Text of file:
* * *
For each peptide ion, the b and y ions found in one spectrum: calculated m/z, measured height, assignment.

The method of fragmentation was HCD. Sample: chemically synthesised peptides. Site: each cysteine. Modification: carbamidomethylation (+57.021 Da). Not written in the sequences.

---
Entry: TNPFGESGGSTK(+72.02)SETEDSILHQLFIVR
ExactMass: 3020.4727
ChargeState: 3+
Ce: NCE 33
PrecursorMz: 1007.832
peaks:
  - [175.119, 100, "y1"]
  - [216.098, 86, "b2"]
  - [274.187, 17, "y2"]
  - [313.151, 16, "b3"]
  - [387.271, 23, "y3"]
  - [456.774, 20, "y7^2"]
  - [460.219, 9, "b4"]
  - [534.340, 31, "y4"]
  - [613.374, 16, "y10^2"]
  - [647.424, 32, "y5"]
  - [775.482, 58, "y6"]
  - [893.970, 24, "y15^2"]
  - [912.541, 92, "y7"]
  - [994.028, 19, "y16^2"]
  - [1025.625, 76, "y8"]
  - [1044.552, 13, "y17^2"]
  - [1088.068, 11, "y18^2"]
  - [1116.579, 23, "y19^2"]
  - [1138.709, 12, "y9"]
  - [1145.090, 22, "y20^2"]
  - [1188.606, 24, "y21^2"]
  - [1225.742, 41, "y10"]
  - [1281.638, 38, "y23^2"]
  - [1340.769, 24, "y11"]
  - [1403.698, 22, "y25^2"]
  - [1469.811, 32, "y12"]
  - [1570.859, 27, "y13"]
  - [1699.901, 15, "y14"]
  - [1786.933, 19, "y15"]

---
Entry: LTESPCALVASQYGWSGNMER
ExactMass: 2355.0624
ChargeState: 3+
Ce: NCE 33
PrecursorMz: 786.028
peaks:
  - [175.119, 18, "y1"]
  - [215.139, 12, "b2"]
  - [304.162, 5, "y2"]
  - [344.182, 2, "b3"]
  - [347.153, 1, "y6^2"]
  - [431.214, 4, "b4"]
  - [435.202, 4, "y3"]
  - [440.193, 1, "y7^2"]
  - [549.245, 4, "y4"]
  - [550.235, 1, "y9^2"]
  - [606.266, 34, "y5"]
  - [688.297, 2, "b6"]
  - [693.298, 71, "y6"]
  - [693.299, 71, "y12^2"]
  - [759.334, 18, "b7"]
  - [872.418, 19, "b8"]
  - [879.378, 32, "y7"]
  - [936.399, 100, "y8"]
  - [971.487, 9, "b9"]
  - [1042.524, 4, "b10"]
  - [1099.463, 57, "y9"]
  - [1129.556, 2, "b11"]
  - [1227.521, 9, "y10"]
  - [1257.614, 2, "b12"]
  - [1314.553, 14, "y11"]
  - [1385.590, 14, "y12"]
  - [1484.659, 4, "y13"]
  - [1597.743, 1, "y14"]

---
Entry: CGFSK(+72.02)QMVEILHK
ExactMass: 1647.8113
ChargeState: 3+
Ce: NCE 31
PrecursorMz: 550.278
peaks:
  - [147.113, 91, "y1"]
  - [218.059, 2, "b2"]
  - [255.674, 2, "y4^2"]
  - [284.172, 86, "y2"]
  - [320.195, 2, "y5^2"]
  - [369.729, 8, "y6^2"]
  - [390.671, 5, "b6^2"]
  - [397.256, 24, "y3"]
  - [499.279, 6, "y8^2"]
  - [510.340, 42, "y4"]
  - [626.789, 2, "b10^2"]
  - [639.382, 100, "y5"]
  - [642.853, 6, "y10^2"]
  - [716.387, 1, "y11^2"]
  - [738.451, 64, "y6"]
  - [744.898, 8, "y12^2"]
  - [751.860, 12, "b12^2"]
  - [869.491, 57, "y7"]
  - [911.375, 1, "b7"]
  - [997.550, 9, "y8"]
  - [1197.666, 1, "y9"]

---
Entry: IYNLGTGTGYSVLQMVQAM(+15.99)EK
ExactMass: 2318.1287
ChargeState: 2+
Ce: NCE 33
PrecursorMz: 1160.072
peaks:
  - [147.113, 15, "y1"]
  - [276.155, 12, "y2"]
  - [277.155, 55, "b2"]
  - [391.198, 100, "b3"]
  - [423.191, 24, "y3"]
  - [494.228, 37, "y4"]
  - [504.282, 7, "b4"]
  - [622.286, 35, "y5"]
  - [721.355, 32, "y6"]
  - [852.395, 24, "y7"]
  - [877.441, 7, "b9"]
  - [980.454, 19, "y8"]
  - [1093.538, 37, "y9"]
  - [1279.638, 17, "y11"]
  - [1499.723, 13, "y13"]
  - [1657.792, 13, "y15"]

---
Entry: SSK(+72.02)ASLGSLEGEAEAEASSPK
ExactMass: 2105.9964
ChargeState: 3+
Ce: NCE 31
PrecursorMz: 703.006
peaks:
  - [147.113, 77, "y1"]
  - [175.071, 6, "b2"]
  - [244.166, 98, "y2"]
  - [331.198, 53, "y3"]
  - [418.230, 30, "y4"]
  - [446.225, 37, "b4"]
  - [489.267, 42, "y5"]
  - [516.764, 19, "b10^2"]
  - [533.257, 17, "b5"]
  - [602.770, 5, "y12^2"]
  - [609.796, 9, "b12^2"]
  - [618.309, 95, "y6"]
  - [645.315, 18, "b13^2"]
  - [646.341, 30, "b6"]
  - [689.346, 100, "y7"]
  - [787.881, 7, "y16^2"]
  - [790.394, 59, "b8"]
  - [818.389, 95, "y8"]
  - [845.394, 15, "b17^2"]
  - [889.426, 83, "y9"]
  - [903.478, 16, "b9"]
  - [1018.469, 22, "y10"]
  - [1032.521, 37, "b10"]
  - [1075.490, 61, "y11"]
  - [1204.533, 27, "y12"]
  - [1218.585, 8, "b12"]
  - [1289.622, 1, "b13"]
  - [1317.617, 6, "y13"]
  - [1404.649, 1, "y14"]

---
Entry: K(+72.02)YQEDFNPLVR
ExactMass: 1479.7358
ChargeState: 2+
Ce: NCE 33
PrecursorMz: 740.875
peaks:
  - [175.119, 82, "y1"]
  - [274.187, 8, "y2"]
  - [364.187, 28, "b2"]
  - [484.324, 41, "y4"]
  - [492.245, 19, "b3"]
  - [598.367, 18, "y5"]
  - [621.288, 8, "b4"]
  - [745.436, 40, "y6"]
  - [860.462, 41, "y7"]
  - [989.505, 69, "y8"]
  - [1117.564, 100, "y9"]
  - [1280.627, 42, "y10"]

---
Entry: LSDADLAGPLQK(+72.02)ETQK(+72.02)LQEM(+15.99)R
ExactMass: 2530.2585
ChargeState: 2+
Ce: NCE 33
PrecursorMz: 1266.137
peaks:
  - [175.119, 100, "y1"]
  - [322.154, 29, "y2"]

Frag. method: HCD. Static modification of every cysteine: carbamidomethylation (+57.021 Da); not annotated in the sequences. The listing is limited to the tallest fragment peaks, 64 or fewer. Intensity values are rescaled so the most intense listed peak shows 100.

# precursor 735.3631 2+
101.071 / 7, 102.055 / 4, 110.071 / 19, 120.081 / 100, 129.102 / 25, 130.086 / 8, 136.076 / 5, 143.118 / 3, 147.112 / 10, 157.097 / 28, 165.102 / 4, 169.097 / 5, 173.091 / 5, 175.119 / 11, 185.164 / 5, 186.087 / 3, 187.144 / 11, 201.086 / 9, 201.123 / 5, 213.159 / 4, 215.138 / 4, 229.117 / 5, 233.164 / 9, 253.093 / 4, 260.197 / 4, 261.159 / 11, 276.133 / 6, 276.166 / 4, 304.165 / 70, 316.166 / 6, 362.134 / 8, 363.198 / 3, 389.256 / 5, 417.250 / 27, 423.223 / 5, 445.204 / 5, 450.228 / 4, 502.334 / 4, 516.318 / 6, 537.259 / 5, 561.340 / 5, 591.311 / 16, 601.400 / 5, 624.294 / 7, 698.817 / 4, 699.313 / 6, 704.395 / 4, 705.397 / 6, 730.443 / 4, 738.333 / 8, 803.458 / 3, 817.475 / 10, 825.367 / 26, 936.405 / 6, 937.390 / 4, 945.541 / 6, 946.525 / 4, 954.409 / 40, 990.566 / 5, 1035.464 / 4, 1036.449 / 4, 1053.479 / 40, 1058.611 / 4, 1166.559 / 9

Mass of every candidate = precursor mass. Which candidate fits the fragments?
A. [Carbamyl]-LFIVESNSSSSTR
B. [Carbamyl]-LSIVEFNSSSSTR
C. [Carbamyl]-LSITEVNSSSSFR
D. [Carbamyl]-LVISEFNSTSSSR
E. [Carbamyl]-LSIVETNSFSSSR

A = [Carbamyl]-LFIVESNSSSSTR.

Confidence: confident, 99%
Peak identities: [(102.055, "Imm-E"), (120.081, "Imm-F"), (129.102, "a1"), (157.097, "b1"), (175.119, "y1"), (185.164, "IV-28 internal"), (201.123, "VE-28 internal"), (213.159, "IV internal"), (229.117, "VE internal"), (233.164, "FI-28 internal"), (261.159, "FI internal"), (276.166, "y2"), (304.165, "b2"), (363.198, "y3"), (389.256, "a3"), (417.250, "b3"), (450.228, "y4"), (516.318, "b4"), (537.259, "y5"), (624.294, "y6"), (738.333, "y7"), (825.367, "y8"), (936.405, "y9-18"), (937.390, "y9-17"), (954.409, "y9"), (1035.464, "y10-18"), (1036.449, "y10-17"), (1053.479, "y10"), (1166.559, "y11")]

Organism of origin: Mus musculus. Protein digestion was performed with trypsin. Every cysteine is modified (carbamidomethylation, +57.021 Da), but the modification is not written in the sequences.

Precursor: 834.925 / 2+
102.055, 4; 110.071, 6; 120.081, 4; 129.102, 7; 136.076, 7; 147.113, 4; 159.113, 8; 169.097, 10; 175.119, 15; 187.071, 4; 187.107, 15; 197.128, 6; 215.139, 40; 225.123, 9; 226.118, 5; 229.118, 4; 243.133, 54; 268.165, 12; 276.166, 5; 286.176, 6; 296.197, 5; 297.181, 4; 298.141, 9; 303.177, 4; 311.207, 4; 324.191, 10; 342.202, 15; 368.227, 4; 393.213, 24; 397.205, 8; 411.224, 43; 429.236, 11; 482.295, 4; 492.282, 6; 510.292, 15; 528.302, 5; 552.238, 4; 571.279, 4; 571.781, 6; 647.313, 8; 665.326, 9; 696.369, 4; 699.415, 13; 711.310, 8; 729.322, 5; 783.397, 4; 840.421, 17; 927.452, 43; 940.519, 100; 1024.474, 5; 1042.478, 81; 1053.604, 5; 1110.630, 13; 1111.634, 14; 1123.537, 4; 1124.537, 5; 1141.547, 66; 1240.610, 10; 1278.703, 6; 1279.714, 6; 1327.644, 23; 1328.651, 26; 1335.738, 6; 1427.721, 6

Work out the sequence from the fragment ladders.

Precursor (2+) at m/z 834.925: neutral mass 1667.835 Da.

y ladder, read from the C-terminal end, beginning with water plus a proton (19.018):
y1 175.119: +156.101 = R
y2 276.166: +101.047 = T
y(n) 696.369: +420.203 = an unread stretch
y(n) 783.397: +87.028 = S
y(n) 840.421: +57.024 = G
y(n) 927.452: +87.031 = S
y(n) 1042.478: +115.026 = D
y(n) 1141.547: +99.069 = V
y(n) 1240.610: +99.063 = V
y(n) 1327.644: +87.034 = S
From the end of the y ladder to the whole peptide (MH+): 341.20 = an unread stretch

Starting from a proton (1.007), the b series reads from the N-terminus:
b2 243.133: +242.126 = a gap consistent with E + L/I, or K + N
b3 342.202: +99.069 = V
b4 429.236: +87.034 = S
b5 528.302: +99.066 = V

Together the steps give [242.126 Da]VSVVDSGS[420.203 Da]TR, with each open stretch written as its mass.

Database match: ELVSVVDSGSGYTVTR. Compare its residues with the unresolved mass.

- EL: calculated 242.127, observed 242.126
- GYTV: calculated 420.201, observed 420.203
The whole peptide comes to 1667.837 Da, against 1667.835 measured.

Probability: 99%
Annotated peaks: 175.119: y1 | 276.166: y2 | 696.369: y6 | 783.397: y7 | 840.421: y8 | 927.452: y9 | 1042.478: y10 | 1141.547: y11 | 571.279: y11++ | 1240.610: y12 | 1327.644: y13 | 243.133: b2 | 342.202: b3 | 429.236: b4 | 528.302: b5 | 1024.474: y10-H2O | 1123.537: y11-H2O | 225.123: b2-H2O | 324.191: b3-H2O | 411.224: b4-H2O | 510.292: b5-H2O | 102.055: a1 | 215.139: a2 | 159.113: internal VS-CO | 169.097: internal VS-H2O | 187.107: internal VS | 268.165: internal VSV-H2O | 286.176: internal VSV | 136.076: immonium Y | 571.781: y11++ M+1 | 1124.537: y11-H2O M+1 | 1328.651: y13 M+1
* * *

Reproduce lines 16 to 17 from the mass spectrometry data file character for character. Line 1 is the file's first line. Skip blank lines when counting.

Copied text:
  - [460.219, 9, "b4"]
  - [534.340, 31, "y4"]